FRAX

One in two women will break a bone in their lifetime due to osteoporosis, which is greater than that of heart attack, stroke, and breast cancer combined.May is National Osteoporosis Month. Osteoporosis afflicts 25 million American women, and results in more than 1.3 million fractures annually in the United States. Because osteoporosis is usually asymptomatic until a fracture occurs, screening and awareness are crucial to intervention.

Osteoporosis is a condition characterized by microarchitectural deterioration of bone tissue leading to decreased bone mass, bone fragility, and often bone fractures. The two major processes responsible for osteoporosis are poor bone mass acquisition during adolescence and accelerated bone loss in the sixth decade during menopause as estrogen levels decrease. Both processes are influenced by genetic and environmental factors. Reduced bone mass is the result of varying combinations of hormone deficiencies, inadequate nutrition (calcium and vitamin D), decreased physical activity, overall health, and the effects of medications used to treat various unrelated medical conditions.

Osteoporosis-related fractures (usually of the hip, vertebrae, wrist, and clavicle) cause substantial disability, health care costs, and mortality among postmenopausal women. Epidemiologic studies indicate that at least half the population burden of osteoporosis-related fractures affects persons with osteopenia (low bone density at a level just before it becomes osteoporosis). Osteopenia is even more common than outright osteoporosis. The public health burden of fractures will fail to decrease unless the subset of patients with low bone density who are at increased risk for fracture are identified and treated. Risk stratification for medically appropriate and cost-effective treatment is facilitated by the World Health Organization (WHO) fracture risk assessment tool (FRAX) algorithm. FRAX uses clinical risk factors, bone mineral density, and country-specific fracture and mortality data to quantify a patient’s 10-year probability of a hip or major osteoporotic fracture. It was developed by the WHO to be applicable to both postmenopausal women and men aged 40 to 90 years. According to the FRAX fracture risk assessment tool, the 10-year fracture risk in a 65-year-old white woman without additional risk factors is 9.3%. Calculate your FRAX score here.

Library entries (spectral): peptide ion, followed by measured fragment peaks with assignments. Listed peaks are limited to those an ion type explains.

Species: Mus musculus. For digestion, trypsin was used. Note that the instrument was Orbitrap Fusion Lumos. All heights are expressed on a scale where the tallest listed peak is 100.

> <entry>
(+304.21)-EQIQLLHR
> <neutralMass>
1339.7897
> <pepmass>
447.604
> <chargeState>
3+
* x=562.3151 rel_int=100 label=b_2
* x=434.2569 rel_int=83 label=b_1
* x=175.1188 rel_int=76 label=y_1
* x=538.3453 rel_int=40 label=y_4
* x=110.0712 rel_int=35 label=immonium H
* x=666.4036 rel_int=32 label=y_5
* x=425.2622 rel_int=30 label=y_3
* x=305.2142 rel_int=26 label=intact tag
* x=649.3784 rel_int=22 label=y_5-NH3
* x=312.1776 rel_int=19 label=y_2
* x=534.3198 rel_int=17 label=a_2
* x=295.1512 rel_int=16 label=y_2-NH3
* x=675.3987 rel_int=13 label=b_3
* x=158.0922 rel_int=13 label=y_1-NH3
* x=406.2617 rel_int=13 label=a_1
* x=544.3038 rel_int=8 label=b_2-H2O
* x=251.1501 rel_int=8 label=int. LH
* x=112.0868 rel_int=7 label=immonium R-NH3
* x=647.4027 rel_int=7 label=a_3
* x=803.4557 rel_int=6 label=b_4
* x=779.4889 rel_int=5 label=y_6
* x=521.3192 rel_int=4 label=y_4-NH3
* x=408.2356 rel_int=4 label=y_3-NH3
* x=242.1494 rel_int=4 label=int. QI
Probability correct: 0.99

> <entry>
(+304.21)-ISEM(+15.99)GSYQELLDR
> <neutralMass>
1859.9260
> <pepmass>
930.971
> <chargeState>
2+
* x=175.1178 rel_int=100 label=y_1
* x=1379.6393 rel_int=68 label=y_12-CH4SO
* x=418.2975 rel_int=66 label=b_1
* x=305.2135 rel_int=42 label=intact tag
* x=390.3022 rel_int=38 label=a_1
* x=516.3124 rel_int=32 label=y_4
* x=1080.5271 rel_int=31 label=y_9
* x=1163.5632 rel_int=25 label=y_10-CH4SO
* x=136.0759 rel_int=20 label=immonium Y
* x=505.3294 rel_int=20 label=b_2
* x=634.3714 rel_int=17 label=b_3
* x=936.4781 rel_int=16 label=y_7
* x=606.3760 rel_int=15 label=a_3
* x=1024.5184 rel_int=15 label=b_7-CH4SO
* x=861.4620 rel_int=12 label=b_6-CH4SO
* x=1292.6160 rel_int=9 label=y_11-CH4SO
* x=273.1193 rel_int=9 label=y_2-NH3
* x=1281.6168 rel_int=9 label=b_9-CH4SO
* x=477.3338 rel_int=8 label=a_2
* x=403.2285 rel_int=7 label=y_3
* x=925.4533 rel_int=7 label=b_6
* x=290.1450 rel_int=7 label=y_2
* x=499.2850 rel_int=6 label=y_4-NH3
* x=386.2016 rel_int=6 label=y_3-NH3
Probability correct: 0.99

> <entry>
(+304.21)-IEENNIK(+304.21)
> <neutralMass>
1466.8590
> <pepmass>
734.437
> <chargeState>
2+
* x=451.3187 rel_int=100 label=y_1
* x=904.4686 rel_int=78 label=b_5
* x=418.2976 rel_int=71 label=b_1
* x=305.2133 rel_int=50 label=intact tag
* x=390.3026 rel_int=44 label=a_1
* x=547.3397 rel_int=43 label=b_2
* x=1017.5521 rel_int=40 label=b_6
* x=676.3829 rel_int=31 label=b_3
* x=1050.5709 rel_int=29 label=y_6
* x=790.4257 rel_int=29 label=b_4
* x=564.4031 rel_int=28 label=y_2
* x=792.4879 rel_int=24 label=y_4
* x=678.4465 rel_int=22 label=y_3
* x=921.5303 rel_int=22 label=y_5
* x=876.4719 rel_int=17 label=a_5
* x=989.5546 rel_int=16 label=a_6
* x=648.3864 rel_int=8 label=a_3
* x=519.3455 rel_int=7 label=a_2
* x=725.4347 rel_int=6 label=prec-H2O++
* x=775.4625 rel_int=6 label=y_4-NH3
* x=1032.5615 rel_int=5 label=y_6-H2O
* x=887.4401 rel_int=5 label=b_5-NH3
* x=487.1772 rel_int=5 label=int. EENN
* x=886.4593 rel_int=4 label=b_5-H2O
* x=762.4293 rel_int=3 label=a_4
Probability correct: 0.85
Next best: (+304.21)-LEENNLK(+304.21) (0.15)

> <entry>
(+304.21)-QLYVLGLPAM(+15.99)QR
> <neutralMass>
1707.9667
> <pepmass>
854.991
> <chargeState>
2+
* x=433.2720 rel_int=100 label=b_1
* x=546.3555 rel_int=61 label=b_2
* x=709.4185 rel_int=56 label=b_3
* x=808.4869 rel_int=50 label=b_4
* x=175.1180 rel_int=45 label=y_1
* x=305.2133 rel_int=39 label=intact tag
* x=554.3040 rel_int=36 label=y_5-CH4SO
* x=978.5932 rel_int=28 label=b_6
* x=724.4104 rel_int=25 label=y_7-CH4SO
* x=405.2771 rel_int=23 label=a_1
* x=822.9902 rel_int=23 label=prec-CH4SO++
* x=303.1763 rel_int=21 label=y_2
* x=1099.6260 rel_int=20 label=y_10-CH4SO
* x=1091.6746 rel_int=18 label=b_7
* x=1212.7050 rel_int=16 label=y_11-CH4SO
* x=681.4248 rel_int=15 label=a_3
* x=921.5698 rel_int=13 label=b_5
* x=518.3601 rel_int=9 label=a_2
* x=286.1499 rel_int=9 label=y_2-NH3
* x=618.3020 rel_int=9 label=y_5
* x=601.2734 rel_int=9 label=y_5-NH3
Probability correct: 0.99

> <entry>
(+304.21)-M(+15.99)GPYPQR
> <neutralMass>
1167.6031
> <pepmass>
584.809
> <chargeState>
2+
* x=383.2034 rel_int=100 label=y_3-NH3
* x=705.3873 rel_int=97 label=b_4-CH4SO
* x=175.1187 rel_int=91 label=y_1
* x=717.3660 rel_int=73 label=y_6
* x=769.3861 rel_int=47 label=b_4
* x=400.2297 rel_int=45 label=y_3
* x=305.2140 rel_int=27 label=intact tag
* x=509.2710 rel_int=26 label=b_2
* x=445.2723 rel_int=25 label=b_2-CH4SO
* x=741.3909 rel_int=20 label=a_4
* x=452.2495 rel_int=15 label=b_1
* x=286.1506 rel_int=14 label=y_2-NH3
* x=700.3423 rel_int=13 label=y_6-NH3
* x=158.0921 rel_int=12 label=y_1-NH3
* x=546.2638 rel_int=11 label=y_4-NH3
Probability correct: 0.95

The current National Osteoporosis Foundation Guide recommends treating patients with FRAX 10-year risk scores of 20 percent or more for major osteoporotic fracture. If you’ve had a bone density test (DEXA or DXA) and the T-score is abnormal, treatment may be needed at much lower scores. FRAX scores help you and your healthcare provider determine an appropriate clinical fracture prevention strategy and possible pharmacological treatment. While a FRAX score does not require a bone density test to calculate a risk, according to the USPSTF all women age 65 and in younger women whose fracture risk is equal to or greater than that of a 65-year-old white woman should have a bone density test.

Do not despair, it is not all ‘sticks and stones’. There are things you can be doing right now to prevent or reduce your risks of osteoporosis. Recognizing the variety of conditions conferring risk of osteoporosis, the National Osteoporosis Foundation makes the following recommendations:

  • Get the calcium and vitamin D you need every day (varies by age, check here).
  • Do regular weight-bearing and muscle-strengthening exercises.
  • Don’t smoke or drink too much alcohol.
  • Talk to your healthcare provider about your risks for osteoporosis and ask when you should have a bone density test.
  • Take an osteoporosis medication if/when it’s right for you.

 

Advertisements

2 thoughts on “FRAX

  1. Pingback: Menopause Symptoms and Osteoporosis Are Linked for Most Women | Mojo Menopause | Symptoms, Remedies, and More

  2. Pingback: Osteoporosis in Post Menopausal Women Can Be Slowed by Weight Training | Mojo Menopause | Symptoms, Remedies, and More

Leave a Reply

Fill in your details below or click an icon to log in:

WordPress.com Logo

You are commenting using your WordPress.com account. Log Out / Change )

Twitter picture

You are commenting using your Twitter account. Log Out / Change )

Facebook photo

You are commenting using your Facebook account. Log Out / Change )

Google+ photo

You are commenting using your Google+ account. Log Out / Change )

Connecting to %s